On February 28, the United States Court of Appeals for the Fifth Circuit held in Continental Automotive Systems, Inc. v. Avanci, L.L.C., that Continental--a maker of telematics control units (TCUs) used in automobiles--lacked article III standing to pursue its claims that Avanci, a patent pool, and its SEP owner codefendants (including Nokia, Optis, and Sharp entities) violated sections 1 and 2 of the Sherman Act by refusing to license FRAND-committed SEPs to Continental (as opposed to end-user automobile manufacturers). Put another way, the claims alleged that the defendants' refusal to license any member of the supply chain ("license-to-all"), in preference to a policy of licensing end users only ("access-to-all") is an antitrust violation (as well as a breach of contract under state law). The district court had held, inter alia, that Continental failed to allege "antitrust injury" (that is, injury of a type the antitrust laws were intended to prevent), and that in any event the allegations did not state a claim upon which relief may be granted under federal antitrust law. Without expressly addressing either of these issues, however, the Fifth Circuit majority holds that Continental did not allege a sufficient injury of any sort to sustain article III standing, a necessary prerequisite to federal jurisdiction in the United States. In reaching this conclusion the states, among other things, that even if
Continental is contractually entitled to a license on FRAND terms as a third-party beneficiary, the pleadings reflect that it has suffered no cognizable injury. . . . [T]he contracts have not been breached because the SEP holders have fulfilled their obligations to the SSOs with respect to Continental. The supplier acknowledges that Avanci and Patent-Holder Defendants are “actively licensing the SEPs to the OEMs[,]” which means that they are making SEP licenses available to Continental on FRAND terms. As it does not need to personally own SEP licenses to operate its business, it has not been denied property to which it was entitled. And absent a “denial of property to which a plaintiff is entitled,” Continental did not suffer an injury in fact" (pp. 11-12).
Be that as it may, I am inclined to think that it would have been preferable to decide the case on the merits rather than to dismiss for lack of standing, for reasons suggested by the following thought experiment. Suppose, for the sake of argument, that the FRAND commitment at issue is best construed as standing for the proposition that SEP owners must offer licenses to all, including component manufacturers; but that a group of SEP owners breaches the policy by offering licenses to end users only. Presumably the SEP owners would argue that licensing at the end user level alone is more efficient because it conserves on transaction costs; component suppliers, in contrast, may argue that the actual purpose and effect is to extract higher (above-FRAND) royalties than would otherwise be possible. Without passing on the merits of who's right about the rationale for the de facto "access to all" policy, shouldn't the component manufacturer at least have the ability to challenge that policy in court, if there is a reasonable argument that the FRAND commitment entitles it to a license?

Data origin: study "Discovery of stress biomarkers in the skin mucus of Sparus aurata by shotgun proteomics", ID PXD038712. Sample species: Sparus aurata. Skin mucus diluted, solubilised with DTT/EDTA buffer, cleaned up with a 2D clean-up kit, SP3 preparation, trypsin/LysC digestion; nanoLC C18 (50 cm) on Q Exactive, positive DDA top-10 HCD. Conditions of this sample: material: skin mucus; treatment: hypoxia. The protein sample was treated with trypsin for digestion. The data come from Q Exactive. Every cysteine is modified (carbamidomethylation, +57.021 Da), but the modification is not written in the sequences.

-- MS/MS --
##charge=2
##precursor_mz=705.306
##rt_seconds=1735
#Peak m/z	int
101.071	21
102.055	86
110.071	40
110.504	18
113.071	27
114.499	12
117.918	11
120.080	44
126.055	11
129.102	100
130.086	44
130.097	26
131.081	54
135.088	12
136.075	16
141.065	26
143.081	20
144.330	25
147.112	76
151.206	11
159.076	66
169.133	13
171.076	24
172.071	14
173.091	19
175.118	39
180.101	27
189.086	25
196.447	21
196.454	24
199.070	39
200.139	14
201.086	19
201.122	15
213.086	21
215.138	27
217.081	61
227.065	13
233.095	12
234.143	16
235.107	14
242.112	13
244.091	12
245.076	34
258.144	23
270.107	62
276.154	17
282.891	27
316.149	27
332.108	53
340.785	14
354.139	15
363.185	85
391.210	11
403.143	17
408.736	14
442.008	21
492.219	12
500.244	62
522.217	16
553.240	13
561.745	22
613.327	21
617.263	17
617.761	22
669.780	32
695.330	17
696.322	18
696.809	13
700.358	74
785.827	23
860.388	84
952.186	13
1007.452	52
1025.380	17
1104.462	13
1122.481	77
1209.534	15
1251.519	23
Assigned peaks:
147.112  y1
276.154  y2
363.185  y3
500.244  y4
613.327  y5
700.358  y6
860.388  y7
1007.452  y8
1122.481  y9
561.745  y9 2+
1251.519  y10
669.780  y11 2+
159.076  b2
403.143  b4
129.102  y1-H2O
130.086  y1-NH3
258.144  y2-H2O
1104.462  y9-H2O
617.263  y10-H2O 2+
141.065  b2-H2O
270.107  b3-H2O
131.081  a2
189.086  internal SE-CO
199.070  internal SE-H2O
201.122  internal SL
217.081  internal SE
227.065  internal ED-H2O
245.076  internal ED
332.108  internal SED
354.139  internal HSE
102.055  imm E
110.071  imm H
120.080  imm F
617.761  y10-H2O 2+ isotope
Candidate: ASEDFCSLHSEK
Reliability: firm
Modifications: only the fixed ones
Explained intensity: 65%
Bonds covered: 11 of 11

The court here effectively says no--that the denial of a license to the component manufacturer does not cause the latter to suffer any cognizable harm, at least absent allegations (not present in the real case, according to the Fifth Circuit, see pp. 7-9) that the end users demand that component manufacturers indemnify them for having to pay above-FRAND royalties. And that may sound reasonable--after all, in theory it preserves the ability of the end users to assert claims that they are being harmed by the access-to-all policy--but is it consistent with recent Supreme Court case law reaffirming that federal courts otherwise vested with subject matter jurisdiction can adjudicate claims for violations of common-law rights such as breach of contract, even if there is no showing of injury apart from the fact of the violation? (To be sure, the Fifth Circuit majority expressed skepticism that Continental itself has any contract rights as a merely "incidental" third-party beneficiary, see p.11. But the paragraph quoted above proceeds on the assumption that it does.) Of course, federal jurisdiction in the present case hinges on the viability of the federal antitrust claim, not any state-law breach of contract claims, and the antitrust statute requires proof of injury to business or property; so maybe that makes all the difference, though it seems to me that that issue would be more appropriately discussed as a matter of antitrust injury/antitrust standing than constitutional standing, as the district court judge and the concurring appellate court judge believed. Or maybe the Fifth Circuit majority simply is saying, without being explicit about it, that the FRAND commitment at issue requires only access-to-all; but if so, it would have been useful to review the actual language of the commitment before reaching that implicit conclusion.